Jeff Kinney is the author of the popular "Diary of a Wimpy Kid" series.

, Provided photo

The latest installment of the Diary of a Wimpy Kid series: "Diary of a Wimpy Kid: The Third Wheel."

, Provided photo


Jeff Kinney, author of "Diary of a Wimpy Kid," will be at the Mall of America at 6 p.m. on Wednesday. The event -- at the patio of Nickelodeon Universe -- includes a DJ, snacks and temporary tattoos, as well as Kinney speaking and signing books. Wristbands are required for admittance. The 1,200 wristbands are available at Barnes & Noble at Mall of America with the purchase of Kinney's latest book, "Diary of a Wimpy Kid: The Third Wheel." One wristband is good for one parent or guardian and one child.

'Wimpy Kid' author is really just a big kid

  • Article by: LAURIE HERTZEL
  • Star Tribune
  • November 12, 2012 - 6:50 PM

In a way, Jeff Kinney has never grown up -- his life is all about video games, cartoons and middle school angst.

In college, at the University of Maryland, he was a cartoonist for the campus newspaper. In 2004, he began publishing the illustrated, cartoony online diary of wimpy middle-school kid Greg Heffley. The diary became a book, and then a series of books, and then a movie.

Kinney continues to write about the wimpy kid -- book No. 9, "The Third Wheel," is being released today -- and he also spends a lot of time creating the website, a lively kid-friendly site that's packed with games and graphics. In between, he designs computer games. If it wasn't for the fact that he's 41 years old, married and has two children, he could be your sweatshirt-wearing little brother.

Kinney will be in town Wednesday to sign copies of his new book at the Mall of America. Here, he talks about napping when he should be writing, the importance of a fog machine while working on a book, and his love for Judy Blume.

Q Your books are wildly popular, particularly with middle-school boys. How hard is it to channel the brain of middle-school boys? How do you do it?

A It's easy for me. It's much harder to live my life with an adult mind-set.

Q Were you a wimpy kid?

A I had my wimpy moments. So Greg and I have that in common!

Q Describe your writing room.

A My writing room is a large space in the house next door to where I live. It's where I work but also where I have fun when I'm done working. It's got a large TV for watching the Celtics and Patriots, and it's got a full karaoke setup, including disco balls, a strobe light and a fog machine.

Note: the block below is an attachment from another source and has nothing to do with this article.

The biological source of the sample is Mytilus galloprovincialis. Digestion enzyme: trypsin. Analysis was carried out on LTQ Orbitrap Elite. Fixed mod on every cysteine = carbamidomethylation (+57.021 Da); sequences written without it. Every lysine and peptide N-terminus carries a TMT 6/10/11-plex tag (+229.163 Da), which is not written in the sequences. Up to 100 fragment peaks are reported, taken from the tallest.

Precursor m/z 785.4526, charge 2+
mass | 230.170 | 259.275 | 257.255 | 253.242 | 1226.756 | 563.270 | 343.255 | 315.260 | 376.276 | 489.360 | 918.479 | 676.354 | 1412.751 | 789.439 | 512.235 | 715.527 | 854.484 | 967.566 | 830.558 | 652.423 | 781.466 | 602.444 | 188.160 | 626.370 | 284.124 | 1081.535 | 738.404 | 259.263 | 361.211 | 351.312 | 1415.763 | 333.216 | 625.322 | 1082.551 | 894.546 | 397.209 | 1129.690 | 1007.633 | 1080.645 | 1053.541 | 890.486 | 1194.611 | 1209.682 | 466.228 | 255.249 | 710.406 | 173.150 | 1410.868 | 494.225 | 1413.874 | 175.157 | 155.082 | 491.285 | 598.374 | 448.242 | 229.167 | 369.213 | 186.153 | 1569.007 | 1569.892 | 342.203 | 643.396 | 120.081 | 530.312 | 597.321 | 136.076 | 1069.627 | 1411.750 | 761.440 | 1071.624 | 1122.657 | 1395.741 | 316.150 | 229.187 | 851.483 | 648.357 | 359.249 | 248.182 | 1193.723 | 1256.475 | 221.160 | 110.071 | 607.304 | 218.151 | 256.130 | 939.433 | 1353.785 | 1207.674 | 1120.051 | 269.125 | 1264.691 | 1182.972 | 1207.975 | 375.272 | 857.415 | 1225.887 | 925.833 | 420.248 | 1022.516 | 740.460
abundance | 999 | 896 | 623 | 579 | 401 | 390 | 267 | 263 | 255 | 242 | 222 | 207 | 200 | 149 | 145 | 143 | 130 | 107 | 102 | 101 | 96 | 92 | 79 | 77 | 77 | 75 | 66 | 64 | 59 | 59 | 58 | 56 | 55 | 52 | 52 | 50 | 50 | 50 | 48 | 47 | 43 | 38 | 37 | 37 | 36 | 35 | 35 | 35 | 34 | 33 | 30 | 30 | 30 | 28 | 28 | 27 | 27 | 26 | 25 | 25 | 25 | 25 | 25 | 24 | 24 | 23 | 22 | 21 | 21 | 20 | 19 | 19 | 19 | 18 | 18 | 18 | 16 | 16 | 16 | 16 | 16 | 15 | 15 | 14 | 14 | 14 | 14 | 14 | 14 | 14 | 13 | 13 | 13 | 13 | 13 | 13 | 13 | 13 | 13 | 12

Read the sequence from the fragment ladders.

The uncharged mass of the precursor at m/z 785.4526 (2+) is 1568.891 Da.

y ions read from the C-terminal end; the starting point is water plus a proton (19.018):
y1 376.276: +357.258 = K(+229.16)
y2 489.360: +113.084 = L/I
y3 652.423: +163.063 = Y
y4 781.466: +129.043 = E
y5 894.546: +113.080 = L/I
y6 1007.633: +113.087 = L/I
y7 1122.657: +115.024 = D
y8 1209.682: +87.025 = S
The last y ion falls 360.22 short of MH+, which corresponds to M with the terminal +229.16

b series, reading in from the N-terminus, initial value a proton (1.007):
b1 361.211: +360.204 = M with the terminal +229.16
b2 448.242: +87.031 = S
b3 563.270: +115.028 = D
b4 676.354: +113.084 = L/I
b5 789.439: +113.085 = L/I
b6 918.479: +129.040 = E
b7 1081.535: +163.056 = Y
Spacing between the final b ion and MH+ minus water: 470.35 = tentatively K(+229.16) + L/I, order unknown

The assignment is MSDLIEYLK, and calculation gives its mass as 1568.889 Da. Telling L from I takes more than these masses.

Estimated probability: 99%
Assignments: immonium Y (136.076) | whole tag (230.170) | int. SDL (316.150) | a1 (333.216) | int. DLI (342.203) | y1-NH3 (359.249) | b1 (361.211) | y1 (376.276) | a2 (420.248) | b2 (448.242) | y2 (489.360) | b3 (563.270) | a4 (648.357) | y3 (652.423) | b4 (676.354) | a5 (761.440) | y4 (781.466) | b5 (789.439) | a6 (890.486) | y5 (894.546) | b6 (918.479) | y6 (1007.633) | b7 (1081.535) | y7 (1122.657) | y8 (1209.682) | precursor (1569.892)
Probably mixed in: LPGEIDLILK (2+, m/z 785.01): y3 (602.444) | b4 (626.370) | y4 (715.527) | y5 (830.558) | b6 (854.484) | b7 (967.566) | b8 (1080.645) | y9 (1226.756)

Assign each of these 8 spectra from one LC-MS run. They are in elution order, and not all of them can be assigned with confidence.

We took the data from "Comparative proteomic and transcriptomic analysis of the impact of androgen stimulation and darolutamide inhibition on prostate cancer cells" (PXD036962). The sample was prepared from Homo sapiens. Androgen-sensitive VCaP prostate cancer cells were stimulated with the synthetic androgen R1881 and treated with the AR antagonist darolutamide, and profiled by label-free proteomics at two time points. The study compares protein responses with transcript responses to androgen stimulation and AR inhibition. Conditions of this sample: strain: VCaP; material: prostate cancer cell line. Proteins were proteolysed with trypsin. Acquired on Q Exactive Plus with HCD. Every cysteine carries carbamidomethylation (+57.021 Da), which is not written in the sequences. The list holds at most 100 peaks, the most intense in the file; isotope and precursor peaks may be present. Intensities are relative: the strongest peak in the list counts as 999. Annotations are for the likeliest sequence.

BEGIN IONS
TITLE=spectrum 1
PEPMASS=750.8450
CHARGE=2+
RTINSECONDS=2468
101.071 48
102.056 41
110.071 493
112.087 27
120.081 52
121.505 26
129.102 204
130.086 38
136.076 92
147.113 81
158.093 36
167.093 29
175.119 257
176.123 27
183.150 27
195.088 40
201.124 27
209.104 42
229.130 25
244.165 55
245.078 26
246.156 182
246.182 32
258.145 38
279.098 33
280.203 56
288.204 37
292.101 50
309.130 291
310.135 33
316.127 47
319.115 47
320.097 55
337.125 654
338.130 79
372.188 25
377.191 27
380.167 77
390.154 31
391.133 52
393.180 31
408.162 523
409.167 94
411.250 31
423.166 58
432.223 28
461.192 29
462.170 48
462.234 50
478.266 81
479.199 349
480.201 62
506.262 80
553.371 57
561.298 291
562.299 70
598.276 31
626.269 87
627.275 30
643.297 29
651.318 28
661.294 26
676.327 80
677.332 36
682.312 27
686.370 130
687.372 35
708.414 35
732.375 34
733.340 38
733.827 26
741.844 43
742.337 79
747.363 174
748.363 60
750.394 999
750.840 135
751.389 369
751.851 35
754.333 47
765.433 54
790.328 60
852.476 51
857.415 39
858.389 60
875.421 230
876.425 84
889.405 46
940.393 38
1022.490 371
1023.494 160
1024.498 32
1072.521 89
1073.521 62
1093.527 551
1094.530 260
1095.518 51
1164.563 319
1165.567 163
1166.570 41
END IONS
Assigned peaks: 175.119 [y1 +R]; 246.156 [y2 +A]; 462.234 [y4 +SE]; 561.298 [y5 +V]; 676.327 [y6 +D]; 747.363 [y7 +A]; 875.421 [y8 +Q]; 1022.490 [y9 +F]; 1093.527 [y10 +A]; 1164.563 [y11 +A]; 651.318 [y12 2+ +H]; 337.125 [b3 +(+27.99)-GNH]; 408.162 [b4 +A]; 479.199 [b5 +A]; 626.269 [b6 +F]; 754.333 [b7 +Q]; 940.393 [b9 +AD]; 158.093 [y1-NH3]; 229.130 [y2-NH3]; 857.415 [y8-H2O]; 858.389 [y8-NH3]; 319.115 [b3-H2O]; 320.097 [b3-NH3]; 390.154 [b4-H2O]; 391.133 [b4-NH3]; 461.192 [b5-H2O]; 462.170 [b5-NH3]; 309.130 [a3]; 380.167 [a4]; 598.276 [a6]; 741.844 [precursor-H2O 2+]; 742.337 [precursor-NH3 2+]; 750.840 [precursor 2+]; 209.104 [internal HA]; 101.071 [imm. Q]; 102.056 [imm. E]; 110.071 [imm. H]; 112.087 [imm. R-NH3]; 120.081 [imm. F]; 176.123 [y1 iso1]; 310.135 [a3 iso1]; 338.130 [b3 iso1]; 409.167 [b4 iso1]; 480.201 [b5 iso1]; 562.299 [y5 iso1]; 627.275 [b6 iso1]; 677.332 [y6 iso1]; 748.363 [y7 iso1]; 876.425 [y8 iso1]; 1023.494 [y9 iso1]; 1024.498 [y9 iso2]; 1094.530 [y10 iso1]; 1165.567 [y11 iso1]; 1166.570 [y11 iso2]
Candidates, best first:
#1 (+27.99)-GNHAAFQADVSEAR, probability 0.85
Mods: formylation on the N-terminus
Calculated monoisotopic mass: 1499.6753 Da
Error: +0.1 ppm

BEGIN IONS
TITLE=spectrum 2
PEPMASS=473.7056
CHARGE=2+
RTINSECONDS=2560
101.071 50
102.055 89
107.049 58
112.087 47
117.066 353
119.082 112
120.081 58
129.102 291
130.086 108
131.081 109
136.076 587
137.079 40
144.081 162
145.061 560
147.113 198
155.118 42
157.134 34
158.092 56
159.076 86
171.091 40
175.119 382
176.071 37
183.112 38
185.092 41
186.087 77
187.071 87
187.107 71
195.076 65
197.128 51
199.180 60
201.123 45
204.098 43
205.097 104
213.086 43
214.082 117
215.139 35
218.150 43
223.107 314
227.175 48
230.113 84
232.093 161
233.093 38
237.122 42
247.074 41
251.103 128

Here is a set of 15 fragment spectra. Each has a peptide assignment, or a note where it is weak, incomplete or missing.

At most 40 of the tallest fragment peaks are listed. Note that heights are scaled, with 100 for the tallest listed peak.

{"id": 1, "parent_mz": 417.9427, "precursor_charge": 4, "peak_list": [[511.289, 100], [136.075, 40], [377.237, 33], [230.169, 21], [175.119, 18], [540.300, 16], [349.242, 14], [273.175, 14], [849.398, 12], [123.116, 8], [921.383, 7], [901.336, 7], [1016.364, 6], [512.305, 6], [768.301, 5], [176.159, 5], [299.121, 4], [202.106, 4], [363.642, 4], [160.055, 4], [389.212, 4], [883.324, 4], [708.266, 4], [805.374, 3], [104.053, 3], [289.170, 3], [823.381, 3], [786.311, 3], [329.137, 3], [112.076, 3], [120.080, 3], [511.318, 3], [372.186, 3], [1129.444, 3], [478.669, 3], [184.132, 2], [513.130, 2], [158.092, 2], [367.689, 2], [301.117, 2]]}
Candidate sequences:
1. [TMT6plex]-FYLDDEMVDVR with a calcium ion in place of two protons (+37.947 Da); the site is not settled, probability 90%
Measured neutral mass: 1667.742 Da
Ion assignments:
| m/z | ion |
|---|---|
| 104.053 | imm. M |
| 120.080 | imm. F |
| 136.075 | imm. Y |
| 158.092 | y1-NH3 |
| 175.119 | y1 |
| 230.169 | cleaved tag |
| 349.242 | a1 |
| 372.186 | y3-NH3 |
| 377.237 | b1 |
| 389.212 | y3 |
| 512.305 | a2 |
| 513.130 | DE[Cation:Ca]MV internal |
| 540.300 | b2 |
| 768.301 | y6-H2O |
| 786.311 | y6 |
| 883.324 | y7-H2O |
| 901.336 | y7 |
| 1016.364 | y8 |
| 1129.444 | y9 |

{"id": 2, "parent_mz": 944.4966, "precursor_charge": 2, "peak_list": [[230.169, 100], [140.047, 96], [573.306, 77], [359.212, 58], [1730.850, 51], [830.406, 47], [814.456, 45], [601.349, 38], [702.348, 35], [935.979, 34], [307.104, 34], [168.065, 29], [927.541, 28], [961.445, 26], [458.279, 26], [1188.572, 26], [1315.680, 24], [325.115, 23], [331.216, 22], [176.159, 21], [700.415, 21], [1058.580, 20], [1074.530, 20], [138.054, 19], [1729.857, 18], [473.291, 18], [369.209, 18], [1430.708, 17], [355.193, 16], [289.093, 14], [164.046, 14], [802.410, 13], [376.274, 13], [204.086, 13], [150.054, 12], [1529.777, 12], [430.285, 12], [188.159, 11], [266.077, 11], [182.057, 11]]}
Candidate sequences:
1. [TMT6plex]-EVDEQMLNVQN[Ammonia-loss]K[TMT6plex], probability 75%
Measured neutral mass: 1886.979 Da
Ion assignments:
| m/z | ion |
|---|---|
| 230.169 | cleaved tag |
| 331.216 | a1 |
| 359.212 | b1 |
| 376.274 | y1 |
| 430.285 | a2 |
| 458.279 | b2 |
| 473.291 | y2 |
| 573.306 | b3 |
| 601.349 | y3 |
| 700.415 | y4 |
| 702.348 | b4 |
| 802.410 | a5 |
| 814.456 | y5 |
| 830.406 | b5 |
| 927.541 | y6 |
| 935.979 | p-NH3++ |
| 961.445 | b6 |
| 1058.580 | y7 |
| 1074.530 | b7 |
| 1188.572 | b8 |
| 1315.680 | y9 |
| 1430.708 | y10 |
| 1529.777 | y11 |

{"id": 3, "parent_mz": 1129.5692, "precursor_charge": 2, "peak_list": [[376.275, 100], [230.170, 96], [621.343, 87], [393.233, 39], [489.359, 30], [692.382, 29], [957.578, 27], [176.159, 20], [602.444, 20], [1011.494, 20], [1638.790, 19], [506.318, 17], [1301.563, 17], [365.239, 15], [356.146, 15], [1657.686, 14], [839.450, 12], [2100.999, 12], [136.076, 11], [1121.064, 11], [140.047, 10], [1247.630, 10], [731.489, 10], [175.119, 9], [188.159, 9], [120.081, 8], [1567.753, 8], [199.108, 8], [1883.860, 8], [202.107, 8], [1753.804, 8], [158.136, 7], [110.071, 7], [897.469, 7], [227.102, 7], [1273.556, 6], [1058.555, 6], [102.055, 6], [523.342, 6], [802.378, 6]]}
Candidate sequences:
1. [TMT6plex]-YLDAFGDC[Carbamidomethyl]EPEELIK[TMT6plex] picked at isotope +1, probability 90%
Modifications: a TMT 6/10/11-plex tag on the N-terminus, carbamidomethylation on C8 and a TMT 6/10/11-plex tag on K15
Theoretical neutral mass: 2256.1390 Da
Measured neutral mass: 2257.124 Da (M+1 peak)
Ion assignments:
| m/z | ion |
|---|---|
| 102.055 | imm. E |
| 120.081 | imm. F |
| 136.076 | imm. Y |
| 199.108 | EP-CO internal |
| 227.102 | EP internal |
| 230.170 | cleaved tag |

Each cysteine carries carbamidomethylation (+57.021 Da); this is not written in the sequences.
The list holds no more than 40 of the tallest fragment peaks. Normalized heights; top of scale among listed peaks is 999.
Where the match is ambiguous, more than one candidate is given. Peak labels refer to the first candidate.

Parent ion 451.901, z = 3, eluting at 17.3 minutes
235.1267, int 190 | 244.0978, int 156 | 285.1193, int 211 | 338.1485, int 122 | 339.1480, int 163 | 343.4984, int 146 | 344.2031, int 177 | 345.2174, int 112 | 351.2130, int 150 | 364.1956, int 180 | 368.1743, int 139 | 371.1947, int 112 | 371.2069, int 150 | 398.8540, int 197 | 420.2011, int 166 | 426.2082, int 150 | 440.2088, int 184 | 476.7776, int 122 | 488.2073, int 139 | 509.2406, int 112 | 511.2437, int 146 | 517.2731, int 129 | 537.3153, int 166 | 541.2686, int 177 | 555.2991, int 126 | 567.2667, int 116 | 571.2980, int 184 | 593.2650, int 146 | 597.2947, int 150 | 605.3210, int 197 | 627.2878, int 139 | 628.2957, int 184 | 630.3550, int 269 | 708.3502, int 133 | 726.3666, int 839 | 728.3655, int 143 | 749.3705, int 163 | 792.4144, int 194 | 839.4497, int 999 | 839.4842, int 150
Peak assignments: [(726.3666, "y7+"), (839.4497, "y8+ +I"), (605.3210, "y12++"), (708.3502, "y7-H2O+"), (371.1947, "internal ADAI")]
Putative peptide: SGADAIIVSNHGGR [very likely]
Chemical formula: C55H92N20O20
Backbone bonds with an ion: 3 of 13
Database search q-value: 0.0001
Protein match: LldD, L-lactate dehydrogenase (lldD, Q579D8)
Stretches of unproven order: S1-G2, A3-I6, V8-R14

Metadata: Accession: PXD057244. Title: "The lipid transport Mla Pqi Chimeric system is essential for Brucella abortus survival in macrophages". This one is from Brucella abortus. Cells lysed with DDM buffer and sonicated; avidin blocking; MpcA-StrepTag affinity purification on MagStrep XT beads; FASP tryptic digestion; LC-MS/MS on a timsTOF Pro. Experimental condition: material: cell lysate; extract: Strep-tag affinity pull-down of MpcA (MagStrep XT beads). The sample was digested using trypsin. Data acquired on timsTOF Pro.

Q What is your writing strategy -- do you have rituals that you maintain?

A Nothing really seems to work well for me. I often spend hours trying to come up with a single joke. I need about 350 jokes to make a good book, and the jokes don't flow easily.

Q Do you have a favorite book from childhood?

A My favorite book as a kid was "Tales of a Fourth Grade Nothing," by Judy Blume.

Q What books do you re-read?

A There are just a few books I've re-read as an adult. "Born Standing Up," by Steve Martin, "Bossypants," by Tina Fey, and "The Devil in the White City," by Erik Larson.

Q What's on your desk?

A My new book in hardcover and paperback, a gigantic monitor, and three types of medicine for some mysterious bumps.

Q Where are you right now? Describe what you see.

A In my office, where the view out my window is blocked by my giant monitor. The scene behind the monitor is snowy. I overlook a retention pond and some woods; there's snow on the ground and the wind is just howling. Not a pretty scene for early November.

Q What are you reading right now?

A I just finished listening to Bill Bryson's "In a Sunburned Country." I liked it very much.

Q What's been the best place so far to do a reading?

A I don't typically read my books to kids, but the smaller the setting, the better.

Q Which authors have inspired you?

A I'm inspired by cartoonists. My favorite all-time cartoonist was Carl Barks, who wrote Donald Duck and Uncle Scrooge stories in the 1950s and '60s.

Q How do you get past writer's block (or the distraction of the Internet)?

A I haven't figured out how to get past writer's block. I sometimes lie on the couch with a blanket over my head to block out the world, but oftentimes, I just fall asleep.

Laurie Hertzel • 612-673-7302

© 2018 Star Tribune